Other texts within the Zimbabwe and Rhodesian white memoir tradition are more clearly separated from the soldier's story, (8) and they narrate the experience of growing up within a white Rhodesia at war and an independent Zimbabwe in relative peace. Alexandra Fuller's bestselling Don t Lets Go to the Dogs Tonight (2002) and Scribbling the Cat (2004) achieved widespread sales in her new home of North America, perhaps to a degree because of the way in which she addressed the issues and guilt of white identity. (9) Another author who also draws on memories of the 1970s, childhood and the search for a new identity is Lauren St John (Rainbow's End 2007). The Last Resort: A Zimbabwe Memoir (Rogers 2010) differs from most accounts because it focuses primarily on the post-independence era, and it effectively manipulates humour to describe one family's attempts to survive in an era of farm seizures. While not an autobiography, journalist Christina Lamb's House of Stone (2006) is a sensitive and balanced understanding of the dilemmas facing white Zimbabweans who knew that their position in the country was based on past conquests yet who also felt this country was their home.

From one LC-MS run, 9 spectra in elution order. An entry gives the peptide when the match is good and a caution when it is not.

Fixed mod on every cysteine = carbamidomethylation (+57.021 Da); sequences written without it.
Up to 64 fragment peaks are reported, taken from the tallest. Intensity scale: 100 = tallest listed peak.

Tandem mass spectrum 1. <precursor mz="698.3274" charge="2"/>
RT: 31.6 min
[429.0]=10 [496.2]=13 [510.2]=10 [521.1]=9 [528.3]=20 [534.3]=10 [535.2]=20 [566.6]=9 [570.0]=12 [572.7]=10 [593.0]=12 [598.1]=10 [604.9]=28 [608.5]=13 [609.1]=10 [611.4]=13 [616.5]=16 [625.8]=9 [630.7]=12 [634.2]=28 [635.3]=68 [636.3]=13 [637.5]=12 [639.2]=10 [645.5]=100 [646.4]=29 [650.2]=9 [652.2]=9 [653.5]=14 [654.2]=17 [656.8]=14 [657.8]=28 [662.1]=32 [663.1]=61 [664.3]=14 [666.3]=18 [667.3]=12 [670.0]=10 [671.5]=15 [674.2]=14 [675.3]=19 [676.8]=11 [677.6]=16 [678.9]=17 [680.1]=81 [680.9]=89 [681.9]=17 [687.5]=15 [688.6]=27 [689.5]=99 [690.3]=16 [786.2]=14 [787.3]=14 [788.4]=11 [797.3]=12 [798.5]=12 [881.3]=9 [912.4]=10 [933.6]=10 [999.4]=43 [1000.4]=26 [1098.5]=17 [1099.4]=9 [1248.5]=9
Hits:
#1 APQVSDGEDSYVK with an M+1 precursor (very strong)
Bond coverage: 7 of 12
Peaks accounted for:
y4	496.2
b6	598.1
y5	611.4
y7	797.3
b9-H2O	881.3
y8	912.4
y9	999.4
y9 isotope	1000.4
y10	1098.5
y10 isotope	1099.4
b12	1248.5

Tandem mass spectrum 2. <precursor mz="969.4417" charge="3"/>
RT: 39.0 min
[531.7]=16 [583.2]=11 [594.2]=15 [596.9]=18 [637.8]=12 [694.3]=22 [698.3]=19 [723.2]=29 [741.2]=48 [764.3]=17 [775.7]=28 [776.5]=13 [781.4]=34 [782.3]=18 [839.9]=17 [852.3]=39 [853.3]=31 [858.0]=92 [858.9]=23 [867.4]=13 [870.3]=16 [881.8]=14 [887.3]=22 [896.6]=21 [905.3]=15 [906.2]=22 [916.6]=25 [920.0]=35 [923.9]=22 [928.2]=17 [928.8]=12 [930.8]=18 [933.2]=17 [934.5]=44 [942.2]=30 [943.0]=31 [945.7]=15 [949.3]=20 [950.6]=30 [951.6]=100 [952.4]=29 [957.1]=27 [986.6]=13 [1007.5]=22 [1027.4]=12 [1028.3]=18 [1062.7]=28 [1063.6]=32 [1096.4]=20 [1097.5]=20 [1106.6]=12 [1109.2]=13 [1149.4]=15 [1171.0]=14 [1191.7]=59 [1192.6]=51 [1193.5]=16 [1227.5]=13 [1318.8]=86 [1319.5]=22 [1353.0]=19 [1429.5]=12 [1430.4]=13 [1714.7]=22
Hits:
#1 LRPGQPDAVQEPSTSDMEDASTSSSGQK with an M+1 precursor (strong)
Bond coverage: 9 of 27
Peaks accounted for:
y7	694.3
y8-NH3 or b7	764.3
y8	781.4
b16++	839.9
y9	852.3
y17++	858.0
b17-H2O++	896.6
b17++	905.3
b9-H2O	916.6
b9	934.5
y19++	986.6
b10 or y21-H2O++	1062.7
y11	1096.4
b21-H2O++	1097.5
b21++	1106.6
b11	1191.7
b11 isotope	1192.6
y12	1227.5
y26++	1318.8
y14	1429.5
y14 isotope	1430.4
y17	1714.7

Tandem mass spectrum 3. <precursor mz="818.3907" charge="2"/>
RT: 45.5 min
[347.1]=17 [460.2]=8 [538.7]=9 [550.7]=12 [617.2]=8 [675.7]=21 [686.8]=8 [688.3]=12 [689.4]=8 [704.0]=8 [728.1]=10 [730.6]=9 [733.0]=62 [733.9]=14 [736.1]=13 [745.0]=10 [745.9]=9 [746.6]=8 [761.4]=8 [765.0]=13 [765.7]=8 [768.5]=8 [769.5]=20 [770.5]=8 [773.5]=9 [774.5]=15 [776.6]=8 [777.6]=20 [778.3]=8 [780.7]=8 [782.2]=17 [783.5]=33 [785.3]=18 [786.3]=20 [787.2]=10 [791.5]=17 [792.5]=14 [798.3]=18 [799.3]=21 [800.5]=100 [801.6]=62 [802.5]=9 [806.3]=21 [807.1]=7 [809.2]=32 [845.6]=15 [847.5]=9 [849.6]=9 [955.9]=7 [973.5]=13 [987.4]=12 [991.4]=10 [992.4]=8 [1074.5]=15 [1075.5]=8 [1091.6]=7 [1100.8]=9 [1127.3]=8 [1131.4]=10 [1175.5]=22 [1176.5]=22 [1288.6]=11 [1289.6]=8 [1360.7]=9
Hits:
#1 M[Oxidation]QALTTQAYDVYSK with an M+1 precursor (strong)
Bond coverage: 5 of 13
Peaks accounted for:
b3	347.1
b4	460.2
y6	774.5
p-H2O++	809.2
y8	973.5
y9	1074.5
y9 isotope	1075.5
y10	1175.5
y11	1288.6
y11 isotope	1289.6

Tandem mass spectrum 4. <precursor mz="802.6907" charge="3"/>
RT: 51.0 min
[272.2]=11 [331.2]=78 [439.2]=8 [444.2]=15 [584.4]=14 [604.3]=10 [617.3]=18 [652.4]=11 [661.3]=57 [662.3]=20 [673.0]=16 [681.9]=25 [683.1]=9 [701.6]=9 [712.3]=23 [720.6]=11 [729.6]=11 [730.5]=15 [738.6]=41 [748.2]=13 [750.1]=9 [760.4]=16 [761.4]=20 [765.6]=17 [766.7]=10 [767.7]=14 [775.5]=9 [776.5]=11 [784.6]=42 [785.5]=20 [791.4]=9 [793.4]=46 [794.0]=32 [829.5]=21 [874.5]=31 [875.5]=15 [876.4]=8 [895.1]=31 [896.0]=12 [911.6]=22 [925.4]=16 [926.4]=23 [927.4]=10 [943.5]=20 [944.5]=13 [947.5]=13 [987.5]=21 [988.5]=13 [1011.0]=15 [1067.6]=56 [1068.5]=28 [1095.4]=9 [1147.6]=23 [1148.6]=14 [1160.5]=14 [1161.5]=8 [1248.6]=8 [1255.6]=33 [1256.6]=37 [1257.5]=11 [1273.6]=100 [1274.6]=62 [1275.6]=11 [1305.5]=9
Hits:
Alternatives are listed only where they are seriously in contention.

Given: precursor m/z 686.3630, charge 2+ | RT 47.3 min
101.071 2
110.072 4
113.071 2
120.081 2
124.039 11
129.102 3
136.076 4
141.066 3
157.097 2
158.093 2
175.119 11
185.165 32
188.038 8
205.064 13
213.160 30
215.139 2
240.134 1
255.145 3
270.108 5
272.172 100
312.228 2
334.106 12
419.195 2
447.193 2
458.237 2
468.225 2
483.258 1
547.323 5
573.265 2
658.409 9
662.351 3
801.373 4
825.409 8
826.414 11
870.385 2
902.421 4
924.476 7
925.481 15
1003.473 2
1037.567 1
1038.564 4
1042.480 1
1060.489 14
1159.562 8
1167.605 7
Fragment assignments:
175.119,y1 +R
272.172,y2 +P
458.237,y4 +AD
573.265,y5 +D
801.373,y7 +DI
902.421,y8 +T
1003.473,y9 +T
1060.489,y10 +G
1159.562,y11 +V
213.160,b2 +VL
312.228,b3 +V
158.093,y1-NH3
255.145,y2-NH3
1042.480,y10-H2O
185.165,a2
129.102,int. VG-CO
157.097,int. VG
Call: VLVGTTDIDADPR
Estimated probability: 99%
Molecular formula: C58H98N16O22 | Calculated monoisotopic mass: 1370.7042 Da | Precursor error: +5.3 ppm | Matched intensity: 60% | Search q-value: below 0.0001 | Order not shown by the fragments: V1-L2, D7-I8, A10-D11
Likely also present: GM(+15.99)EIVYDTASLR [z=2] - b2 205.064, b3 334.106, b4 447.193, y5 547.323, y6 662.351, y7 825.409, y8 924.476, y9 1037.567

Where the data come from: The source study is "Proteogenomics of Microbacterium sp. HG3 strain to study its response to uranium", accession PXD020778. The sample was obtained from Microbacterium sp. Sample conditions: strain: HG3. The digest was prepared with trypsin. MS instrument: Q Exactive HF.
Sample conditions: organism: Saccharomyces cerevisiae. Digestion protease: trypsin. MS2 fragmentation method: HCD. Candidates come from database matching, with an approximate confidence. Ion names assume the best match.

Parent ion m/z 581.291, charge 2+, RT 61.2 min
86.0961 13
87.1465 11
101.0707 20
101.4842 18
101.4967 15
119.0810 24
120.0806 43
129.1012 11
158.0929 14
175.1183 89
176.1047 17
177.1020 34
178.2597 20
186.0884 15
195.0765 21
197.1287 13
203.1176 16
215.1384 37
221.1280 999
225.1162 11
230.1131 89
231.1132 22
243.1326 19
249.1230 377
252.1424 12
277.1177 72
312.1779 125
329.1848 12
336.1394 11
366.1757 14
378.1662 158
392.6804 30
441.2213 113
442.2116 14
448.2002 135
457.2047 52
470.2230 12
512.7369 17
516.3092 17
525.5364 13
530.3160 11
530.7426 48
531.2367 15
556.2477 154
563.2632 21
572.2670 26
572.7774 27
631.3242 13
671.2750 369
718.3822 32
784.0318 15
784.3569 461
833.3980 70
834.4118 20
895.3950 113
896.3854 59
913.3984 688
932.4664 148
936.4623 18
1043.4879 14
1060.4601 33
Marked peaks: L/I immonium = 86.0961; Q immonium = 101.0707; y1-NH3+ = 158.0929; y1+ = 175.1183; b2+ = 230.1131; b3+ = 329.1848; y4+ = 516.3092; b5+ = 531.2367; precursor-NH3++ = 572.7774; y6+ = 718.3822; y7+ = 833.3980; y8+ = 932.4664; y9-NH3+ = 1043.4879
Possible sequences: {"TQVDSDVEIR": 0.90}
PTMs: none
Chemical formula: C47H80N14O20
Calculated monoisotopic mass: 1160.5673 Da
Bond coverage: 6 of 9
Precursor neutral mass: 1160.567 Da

For readers who lived in southern Africa and who share the cultural background of these authors, such memoirs constitute a poignant excursion into nostalgia, as well as a reassertion of their white African identity. For Australian and other western audiences in North America or Europe, these books might provide echoes of a partly familiar childhood (Gehrmann 2006:93). However, they can recycle racist views (Simoes da Silva 2005:475) and evoke memories of white minority rule, racism and South African Apartheid and can make us feel uncomfortable with their reminders of a past era of racial hierarchy that we do not wish to revisit. These easily recognised memoirs constitute an identifiable genre that certainly addresses the complexity of white African identity but again, do not relate to Jewish or Holocaust concerns.